- For Immediate Release:
Today, the U.S. Food and Drug Administration is providing an at-a-glance summary of news from around the agency:
- On April 8, the FDA cleared Fitbit’s Irregular Rhythm Notifications software intended to be used with certain wrist-worn consumer products to analyze pulse rate data and identify episodes of irregular heart rhythms that may suggest possible atrial fibrillation. Fitbit’s Irregular Rhythm Notifications software is designed to notify the user when an irregular heart rhythm occurs while the user is not moving. It is intended for over-the-counter use. It is not intended to diagnose or treat atrial fibrillation; for use in people under 22 years of age; or for use in individuals previously diagnosed with atrial fibrillation.
- On April 8, the FDA issued marketing denial orders (MDOs) to Fontem US, LLC for several myblu electronic nicotine delivery system (ENDS) products after determining their applications lacked sufficient evidence that show permitting the marketing of these products would be appropriate for the protection of the public health. Based on the information provided in the applications submitted by Fontem US, LLC for these myblu products and the available evidence, the applications lacked sufficient evidence regarding design features, manufacturing, and stability. Additionally, the applications did not demonstrate that the potential benefit to smokers who switch completely or significantly reduce their cigarette use would outweigh the risk to youth.
- On April 7, the FDA released a video titled “Importing FDA-Regulated Products: The Import Process” that provides basic information for importers; foreign suppliers/exporters; and customs brokers on the import admissibility process and what to expect when importing. The video, available on YouTube, supplements available guidance about the FDA’s import admissibility process available through public websites or occasional webinars, industry trainings, and individual communications such as email. Spanish and Mandarin versions will be released shortly.
- On April 6, as part of the FDA’s effort to protect consumers, the agency issued a warning letter to operators of one website, due to marketing unapproved and misbranded drugs for treatment of multiple diseases, including COVID-19. Drugs that have circumvented regulatory safeguards may be contaminated, counterfeit, contain varying amounts of active ingredients or contain different ingredients altogether. Consumers can visit BeSafeRx to learn about how to safely buy medicine online. Consumers concerned about COVID-19 should consult with their health care provider.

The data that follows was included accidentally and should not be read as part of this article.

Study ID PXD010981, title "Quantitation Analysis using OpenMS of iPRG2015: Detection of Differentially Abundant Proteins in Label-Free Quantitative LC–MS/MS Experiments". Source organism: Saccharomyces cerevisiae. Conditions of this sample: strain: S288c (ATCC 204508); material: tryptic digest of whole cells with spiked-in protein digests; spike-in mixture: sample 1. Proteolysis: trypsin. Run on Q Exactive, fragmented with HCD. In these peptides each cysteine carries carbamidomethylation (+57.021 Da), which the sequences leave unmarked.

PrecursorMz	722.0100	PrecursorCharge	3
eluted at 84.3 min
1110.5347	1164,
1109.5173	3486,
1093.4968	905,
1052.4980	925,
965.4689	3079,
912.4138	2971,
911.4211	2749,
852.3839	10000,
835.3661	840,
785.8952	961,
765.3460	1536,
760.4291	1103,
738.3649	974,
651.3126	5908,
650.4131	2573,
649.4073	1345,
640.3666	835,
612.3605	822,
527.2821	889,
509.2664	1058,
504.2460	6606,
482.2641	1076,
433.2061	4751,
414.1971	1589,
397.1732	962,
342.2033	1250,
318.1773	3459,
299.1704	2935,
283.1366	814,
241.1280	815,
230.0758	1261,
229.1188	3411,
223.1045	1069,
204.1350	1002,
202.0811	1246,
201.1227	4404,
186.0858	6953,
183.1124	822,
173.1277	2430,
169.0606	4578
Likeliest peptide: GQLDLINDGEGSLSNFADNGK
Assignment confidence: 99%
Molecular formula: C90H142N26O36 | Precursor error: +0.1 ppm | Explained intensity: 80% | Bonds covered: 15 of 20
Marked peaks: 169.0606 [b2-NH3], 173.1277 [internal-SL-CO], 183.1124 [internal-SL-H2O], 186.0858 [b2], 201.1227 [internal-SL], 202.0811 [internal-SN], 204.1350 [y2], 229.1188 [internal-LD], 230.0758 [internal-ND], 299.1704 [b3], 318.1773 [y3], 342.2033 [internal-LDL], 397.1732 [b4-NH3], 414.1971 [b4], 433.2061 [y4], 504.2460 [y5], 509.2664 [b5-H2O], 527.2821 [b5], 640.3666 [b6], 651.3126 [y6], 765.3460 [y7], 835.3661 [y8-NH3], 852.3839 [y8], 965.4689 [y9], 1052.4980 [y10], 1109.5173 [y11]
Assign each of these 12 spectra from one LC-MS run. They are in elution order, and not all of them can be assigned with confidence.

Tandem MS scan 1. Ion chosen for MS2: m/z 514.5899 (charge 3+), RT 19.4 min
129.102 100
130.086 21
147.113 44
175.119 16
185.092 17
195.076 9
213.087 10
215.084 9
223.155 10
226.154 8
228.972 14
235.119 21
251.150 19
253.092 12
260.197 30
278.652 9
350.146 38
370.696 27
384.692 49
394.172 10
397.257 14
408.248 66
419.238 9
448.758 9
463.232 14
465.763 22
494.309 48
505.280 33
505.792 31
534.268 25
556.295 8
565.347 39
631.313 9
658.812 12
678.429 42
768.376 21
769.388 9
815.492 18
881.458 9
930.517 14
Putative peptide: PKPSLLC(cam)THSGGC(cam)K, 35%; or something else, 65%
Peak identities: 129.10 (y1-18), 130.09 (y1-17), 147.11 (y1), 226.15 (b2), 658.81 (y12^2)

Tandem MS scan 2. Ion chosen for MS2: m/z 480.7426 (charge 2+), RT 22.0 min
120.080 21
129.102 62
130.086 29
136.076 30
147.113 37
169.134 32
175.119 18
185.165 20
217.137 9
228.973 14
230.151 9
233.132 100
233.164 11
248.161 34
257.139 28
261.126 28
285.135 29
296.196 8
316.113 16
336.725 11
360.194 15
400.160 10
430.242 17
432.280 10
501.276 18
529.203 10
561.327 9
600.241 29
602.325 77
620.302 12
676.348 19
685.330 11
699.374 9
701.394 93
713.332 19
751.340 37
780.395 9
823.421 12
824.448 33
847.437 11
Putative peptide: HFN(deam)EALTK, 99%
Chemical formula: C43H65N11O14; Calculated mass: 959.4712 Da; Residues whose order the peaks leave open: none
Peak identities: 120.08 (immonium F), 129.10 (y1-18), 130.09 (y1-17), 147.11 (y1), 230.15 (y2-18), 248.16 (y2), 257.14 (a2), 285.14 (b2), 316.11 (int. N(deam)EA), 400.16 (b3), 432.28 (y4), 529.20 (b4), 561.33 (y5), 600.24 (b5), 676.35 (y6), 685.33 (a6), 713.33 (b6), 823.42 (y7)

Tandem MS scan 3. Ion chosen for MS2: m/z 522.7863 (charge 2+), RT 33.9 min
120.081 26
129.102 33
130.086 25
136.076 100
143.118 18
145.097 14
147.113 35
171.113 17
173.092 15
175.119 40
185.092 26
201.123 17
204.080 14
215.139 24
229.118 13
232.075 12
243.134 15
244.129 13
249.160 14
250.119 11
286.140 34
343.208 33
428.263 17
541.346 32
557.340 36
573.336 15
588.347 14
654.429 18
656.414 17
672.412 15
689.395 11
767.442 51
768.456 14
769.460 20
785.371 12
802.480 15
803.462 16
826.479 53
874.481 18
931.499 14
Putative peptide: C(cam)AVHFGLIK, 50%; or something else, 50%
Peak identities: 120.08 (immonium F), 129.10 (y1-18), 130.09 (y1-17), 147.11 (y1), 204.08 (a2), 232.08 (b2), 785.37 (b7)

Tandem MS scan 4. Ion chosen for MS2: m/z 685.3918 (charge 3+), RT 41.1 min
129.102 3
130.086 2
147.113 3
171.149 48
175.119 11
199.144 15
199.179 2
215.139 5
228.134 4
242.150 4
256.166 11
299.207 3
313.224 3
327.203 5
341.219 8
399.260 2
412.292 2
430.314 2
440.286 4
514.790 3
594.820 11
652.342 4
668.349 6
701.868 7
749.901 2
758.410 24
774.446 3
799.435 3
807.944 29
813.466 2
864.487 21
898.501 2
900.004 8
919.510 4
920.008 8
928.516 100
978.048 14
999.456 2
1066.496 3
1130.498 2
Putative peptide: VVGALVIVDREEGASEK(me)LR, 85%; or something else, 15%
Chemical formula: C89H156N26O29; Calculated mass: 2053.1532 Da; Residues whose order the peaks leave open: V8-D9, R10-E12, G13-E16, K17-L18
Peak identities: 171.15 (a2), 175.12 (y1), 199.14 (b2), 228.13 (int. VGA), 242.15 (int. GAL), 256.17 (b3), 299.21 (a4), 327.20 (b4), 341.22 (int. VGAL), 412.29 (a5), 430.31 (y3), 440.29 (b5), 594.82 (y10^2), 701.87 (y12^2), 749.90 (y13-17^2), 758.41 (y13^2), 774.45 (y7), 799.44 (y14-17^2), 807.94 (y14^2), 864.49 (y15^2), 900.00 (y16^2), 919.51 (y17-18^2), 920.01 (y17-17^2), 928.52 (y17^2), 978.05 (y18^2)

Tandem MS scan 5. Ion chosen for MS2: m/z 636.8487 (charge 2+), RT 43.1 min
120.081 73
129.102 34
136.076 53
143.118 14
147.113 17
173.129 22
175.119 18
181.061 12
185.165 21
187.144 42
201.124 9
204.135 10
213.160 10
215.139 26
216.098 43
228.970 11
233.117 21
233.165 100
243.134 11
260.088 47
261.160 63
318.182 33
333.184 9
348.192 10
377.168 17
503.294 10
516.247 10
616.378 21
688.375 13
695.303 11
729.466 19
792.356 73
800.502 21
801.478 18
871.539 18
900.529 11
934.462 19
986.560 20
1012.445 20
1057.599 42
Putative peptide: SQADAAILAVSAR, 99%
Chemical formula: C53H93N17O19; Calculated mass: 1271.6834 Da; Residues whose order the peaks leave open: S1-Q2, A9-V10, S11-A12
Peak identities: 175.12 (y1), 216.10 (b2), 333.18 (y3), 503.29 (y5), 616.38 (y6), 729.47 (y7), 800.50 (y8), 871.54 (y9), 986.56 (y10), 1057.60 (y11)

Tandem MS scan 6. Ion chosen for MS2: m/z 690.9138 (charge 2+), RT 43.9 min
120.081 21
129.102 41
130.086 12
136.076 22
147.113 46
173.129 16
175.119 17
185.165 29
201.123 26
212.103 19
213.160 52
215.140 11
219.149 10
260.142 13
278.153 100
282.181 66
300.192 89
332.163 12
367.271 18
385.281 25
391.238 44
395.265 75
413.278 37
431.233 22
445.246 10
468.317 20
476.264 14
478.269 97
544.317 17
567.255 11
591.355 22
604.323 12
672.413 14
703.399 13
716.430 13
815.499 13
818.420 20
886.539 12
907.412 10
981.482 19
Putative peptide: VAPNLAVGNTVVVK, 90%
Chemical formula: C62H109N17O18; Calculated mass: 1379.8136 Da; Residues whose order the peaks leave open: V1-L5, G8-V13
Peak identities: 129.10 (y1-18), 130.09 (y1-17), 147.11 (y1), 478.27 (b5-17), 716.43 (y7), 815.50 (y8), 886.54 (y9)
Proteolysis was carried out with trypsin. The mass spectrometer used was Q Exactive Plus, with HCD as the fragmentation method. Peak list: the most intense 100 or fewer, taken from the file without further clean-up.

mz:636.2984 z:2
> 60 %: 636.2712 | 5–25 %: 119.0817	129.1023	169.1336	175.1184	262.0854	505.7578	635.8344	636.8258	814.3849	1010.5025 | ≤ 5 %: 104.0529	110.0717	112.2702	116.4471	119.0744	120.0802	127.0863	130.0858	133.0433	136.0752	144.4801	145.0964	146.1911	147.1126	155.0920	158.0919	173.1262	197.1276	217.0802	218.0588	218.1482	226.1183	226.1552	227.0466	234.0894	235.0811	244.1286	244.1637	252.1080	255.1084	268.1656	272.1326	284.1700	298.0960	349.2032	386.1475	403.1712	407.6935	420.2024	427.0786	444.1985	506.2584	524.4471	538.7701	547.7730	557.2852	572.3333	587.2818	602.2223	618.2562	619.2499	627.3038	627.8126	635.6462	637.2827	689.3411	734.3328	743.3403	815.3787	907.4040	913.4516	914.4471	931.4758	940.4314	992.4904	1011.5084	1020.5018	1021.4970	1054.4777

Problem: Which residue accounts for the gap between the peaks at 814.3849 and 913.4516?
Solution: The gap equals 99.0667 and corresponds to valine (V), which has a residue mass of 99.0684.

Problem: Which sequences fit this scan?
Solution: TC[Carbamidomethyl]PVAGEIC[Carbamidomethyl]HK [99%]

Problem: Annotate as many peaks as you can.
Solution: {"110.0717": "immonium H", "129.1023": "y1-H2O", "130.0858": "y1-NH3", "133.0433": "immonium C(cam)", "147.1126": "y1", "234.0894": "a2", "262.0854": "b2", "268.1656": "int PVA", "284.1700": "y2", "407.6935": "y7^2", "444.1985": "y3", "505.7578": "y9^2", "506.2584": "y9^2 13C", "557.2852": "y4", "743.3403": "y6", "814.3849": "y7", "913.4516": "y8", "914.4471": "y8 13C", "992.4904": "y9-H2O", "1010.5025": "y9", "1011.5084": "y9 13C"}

- As part of the FDA’s effort to protect consumers, on April 5, the agency issued a warning letter to CofixRx, LLC for selling an unapproved product with misleading COVID-19 claims. Consumers concerned about COVID-19 should consult with their health care provider.
- On April 4-5, the FDA partnered with the Duke-Margolis Center for Health Policy to host the public workshop, “Identifying Key Competencies for Opioid Prescriber Education.” The workshop featured opening remarks by Center for Drug Evaluation and Research Director, Patrizia Cavazzoni, M.D., and focused on identifying gaps in existing opioid prescriber education offerings and core competencies that should be included in educational content for opioid prescribers and other healthcare providers. During the workshop, the FDA identified an urgent need for a unified, national level education program that adequately informs prescribers on managing pain, including but not limited to the proper use of opioid analgesics, as well as recognition and treatment of substance use disorders.
Additionally, the agency raised creating a foundational core curriculum for all opioid prescribers nationwide that could be expanded to address specific needs and tailored to medical specialties. The objectives for opioid prescriber education could include:
- expanding prescriber educational content to all healthcare providers;
- creating content that is consistent, science-based, and unbiased; and
- creating meaningful engaging content that promotes adaptive learning instead of a redundant “check-the-box” activity.
- COVID-19 testing updates:
- As of today, 427 tests and sample collection devices are authorized by the FDA under emergency use authorizations (EUAs). These include 293 molecular tests and sample collection devices, 84 antibody and other immune response tests and 50 antigen tests. There are 74 molecular authorizations and 1 antibody authorization that can be used with home-collected samples. There is 1 EUA for a molecular prescription at-home test, 2 EUAs for antigen prescription at-home tests, 17 EUAs for antigen over-the-counter (OTC) at-home tests, and 3 for molecular OTC at-home tests.
- The FDA has authorized 28 antigen tests and 9 molecular tests for serial screening programs. The FDA has also authorized 925 revisions to EUA authorizations.
The FDA, an agency within the U.S. Department of Health and Human Services, protects the public health by assuring the safety, effectiveness, and security of human and veterinary drugs, vaccines and other biological products for human use, and medical devices. The agency also is responsible for the safety and security of our nation’s food supply, cosmetics, dietary supplements, products that give off electronic radiation, and for regulating tobacco products.
- FDA Office of Media Affairs